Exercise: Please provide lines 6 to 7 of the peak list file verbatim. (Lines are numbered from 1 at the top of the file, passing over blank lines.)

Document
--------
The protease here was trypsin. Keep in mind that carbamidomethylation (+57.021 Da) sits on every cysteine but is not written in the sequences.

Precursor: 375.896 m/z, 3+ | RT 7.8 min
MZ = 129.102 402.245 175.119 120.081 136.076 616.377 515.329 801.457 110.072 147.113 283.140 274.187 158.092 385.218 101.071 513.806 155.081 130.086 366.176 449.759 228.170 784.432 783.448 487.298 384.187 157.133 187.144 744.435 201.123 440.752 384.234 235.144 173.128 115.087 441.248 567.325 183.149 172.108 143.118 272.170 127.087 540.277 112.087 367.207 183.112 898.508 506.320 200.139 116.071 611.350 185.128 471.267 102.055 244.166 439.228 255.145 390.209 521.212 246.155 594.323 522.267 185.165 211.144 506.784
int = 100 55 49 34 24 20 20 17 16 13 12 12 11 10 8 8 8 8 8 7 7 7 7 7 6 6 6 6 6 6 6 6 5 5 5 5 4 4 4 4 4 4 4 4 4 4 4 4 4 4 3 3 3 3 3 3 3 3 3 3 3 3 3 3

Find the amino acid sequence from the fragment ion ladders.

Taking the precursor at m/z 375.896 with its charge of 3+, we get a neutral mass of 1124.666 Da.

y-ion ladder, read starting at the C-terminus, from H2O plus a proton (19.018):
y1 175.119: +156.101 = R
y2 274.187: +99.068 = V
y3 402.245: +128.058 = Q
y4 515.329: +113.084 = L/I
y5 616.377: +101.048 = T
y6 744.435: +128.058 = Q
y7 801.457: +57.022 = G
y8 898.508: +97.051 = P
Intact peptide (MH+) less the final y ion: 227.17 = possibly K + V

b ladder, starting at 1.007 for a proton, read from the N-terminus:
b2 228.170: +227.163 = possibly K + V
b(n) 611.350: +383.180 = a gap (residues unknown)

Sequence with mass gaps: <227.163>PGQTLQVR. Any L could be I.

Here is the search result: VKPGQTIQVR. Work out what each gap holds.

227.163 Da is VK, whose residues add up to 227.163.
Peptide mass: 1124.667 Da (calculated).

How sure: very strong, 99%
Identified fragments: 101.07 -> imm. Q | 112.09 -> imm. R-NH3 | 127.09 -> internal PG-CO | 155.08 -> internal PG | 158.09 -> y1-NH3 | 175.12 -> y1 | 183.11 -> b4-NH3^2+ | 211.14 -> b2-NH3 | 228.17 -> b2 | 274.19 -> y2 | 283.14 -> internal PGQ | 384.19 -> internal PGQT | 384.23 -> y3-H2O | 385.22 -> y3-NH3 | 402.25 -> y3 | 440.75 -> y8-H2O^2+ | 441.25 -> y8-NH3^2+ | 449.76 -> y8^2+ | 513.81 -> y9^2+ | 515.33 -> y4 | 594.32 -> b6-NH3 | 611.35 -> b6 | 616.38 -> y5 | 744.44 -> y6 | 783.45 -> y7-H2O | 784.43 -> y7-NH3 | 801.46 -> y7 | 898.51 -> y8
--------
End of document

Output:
Taking the precursor at m/z 375.896 with its charge of 3+, we get a neutral mass of 1124.666 Da.

y-ion ladder, read starting at the C-terminus, from H2O plus a proton (19.018):